Spouse and I have tried to teach our children how to face conflict: assess the situation, design a solution, work hard to do your best, notice what’s working and what isn’t, try even harder, and be flexible and open to new decisions when new information arises. I don’t know if these words have sunk in yet. We explain that doing the hard, sometimes boring work of practicing a skill, whether reading or soccer or math, is really important for later, when you have to build on that foundation. We’ve explained that mastering any skill takes incessant, regular, repetitive brain exercise. Struggle is important. But too much struggle is sometimes a signal to stop, take a breath, and change course. “We’re a family of problem-solvers,” we always say. Because you can’t bang your head against a brick wall and hope it’ll move. You have to be tricksty.
And now they’re going to see what we really mean about working hard, trying again and again, and, sometimes, giving up because you just can’t make something work. Spouse and I have arrived at a new realization and we’re figuring out how to implement our plan. We’re pretty sure that we’re going to focus on what we do well: love our kids. And we’re going to ditch what we don’t do well: being married.
Marriage is hard work. And we expected that because anything worth having involves active, thoughtful work. But marriage shouldn’t be miserable without cease. And the work should show some reward. Banging our heads against a brick wall trying to force our marriage back where it was ten years ago hasn’t worked. Neither has therapy or empathy or practicing communication skills or willing ourselves to compatibility.
We’re a family of problem solvers, dagnabbit, so we’re going to stop doing the same thing and expecting different results. The life hack here is elegant, simple, and scary: be the best parents possible to our children without being married.
The effects of agreeing to work smarter not harder have been immediate and palpable. After years of being our worst selves with each other, struggling yet finding ourselves sad, lonely, and angry, we’re going to stop forcing it. And saying that out loud has made us more patient with each other and with the boys. We obviously have years of work to do to repair the damage we’ve done to each other in this marriage, but we’ve gone a long way toward some kind of healing this week.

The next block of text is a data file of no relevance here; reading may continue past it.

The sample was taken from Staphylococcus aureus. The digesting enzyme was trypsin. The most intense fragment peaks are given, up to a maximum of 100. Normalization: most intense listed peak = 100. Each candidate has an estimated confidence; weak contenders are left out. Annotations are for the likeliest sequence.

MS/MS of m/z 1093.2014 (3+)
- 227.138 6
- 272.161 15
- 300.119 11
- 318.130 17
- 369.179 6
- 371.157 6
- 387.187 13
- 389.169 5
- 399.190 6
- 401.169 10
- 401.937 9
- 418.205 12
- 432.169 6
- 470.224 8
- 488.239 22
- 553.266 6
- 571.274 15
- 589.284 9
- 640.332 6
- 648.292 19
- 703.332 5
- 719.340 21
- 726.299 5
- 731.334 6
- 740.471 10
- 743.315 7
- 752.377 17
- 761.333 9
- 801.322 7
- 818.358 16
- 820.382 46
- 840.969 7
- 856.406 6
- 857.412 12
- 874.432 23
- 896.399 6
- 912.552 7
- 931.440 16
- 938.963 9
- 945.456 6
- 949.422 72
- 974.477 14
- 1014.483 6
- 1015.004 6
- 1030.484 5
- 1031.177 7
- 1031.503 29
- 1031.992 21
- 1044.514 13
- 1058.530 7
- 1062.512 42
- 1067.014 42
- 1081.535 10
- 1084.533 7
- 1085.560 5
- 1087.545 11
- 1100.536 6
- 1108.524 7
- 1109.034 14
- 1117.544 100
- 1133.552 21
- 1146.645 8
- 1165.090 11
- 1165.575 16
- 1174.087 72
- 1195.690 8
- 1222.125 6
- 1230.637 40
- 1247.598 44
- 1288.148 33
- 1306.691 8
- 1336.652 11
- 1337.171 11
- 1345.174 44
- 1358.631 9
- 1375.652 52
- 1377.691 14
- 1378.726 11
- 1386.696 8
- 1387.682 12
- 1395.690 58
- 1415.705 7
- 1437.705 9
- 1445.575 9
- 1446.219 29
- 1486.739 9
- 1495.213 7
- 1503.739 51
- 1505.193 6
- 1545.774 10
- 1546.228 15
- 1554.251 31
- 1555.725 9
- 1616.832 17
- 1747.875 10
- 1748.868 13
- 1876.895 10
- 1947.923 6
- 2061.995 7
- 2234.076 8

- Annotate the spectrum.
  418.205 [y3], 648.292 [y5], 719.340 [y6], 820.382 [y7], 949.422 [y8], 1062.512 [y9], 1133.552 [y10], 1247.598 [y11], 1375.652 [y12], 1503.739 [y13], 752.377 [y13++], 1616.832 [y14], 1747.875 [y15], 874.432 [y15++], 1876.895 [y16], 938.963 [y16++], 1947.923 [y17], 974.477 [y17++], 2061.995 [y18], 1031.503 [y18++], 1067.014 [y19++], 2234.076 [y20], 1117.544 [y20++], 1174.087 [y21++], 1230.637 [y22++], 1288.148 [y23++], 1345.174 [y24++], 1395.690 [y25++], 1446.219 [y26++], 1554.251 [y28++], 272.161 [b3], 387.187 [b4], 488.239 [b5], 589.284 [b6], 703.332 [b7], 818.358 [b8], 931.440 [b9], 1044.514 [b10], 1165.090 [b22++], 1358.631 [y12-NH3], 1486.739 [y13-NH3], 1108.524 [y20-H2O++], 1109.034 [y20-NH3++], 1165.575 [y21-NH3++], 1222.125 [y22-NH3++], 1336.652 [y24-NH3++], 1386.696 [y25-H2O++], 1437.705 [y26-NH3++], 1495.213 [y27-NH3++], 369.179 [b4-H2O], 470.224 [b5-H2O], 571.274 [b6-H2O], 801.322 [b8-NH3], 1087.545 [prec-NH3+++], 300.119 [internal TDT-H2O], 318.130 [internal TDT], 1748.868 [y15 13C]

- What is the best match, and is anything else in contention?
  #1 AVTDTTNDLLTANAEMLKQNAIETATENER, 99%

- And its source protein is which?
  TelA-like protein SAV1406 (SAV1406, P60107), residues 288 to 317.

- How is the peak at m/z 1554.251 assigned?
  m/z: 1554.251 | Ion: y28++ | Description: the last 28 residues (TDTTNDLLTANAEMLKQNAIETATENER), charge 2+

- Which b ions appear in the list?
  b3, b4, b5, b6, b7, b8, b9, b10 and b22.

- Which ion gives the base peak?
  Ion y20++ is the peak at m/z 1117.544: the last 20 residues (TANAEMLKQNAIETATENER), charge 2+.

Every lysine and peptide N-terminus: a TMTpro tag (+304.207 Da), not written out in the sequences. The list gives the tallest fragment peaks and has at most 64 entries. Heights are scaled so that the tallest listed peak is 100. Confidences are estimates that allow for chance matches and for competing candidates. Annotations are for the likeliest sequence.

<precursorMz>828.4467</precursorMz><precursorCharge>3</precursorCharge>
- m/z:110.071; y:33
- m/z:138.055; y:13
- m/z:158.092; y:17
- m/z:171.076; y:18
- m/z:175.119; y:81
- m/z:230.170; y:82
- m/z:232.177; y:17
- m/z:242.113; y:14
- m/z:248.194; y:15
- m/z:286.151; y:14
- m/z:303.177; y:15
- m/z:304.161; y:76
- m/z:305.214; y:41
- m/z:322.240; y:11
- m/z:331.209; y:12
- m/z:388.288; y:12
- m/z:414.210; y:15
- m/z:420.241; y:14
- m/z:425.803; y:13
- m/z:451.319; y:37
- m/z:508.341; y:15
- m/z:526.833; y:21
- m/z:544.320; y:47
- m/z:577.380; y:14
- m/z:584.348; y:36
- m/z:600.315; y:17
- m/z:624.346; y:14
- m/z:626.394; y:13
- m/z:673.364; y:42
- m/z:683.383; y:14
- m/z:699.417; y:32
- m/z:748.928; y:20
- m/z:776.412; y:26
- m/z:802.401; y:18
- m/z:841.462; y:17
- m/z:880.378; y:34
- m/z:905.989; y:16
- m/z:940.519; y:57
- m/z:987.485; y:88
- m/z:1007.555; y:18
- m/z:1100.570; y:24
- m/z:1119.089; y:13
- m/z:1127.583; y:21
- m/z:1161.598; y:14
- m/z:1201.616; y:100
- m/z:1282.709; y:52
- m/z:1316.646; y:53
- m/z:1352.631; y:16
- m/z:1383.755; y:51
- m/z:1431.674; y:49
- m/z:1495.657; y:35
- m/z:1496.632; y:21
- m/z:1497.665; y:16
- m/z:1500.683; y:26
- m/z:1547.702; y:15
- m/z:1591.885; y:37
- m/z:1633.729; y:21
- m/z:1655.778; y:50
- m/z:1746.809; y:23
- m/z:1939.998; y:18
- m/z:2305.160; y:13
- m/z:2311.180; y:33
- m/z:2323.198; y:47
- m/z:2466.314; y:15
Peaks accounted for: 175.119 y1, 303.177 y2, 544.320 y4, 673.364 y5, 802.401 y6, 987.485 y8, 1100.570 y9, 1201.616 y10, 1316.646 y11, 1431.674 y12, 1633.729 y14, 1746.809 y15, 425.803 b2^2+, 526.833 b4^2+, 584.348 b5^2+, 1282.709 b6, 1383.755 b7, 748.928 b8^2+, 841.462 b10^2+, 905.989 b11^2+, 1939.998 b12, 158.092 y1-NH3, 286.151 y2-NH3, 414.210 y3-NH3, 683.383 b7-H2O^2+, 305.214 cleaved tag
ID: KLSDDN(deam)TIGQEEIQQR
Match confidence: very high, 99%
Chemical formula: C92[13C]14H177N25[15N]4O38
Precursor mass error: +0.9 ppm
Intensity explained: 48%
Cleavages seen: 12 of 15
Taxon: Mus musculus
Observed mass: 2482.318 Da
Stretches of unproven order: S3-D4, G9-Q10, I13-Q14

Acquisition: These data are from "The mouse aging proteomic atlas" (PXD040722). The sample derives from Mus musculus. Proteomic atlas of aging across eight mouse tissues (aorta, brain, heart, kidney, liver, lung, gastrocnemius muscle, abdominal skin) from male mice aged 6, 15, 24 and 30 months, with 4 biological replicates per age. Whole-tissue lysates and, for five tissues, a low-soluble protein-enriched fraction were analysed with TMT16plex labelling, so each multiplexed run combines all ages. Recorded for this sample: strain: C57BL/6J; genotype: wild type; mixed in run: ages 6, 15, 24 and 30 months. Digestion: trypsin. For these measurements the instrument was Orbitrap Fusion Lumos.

I have always feared divorce. So has Spouse. We both had parents who divorced, and neither of us weathered that process well. In fact, we’ve resisted even talking about a separation for years because we don’t want to hurt the boys. But here’s the truth: we can’t control everything that happens to them, and we certainly can’t continue the way we are, pretending that married parents are better for children than any other situation. We’d rather address any feelings our children have by actively and lovingly engaging with them. Both of us. We can’t control their feelings but we can control giving them the best home environment we can. Two happy parents listening to them and being with them regularly from different houses is much better than two exhausted and raw parents snapping at each other and at them.
The societal obligation to stay married t one person for 80+ years leaves me tense, waiting to shiver in the shadow of failure-guilt. But since we talked about letting go, we’ve been kind and understanding, gentle with each other and with ourselves. I can’t tell you the relief of getting along, after years of just feeling wrong. I can’t speak for him, but I’m incredibly proud of how mature we’re being. Come back and read in a week and see if that’s still true. For now, this doesn’t feel like failure.
I’ve read and heard many people mocking Gwyneth Paltrow and Chris Martin’s announcement that they’re consciously uncoupling, forming a partnership that involves co-parenting but not marriage. I don’t understand the vitriol or mocking. I know they have enough money that they don’t share our worries about whose couch to sleep on, whether self-help books from the library are enough to count as therapy, or whether we’ll have to uproot Peanut to a different school system because we can’t afford two rents in our district. But it seems to me that the conscious uncoupling being so roundly mocked on social media is pretty damned mature. Understanding that disentangling adult lives requires leaving intact the framework we’ve built around the children’s growth seems like a baseline for all couples separating. If Gwyneth and Chris are unraveling the parts that aren’t working but redoubling their efforts where their love does the most good, then I say mazel tov.
Spouse and I are making preparations for how things will look in the short- and long-term. And though I got confused initially, the ease with which we can cultivate a warm kindness for each other does not mean we have a marriage. It means that we are partners. And that is the point, because we are going to be partners forever. We have children whose well-being demands our most engaged effort.
I believe separating, consciously uncoupling, and perhaps divorcing are all going to be challenging. But I believe our children are emotionally strong, and that as reasonable human beings and respectful partners, we can engage in this process together and make it right for us.
If someone offered to partner kindly and thoughtfully with you to raise your children, but didn’t want to be married to you, would you take that compromise? Or would you fight to force the union, and let strife affect every moment of your emotional life?
I’m taking what’s behind Door Number Three. Because I’m tired of forcing our family into emotional turmoil. And know a good deal when I see it.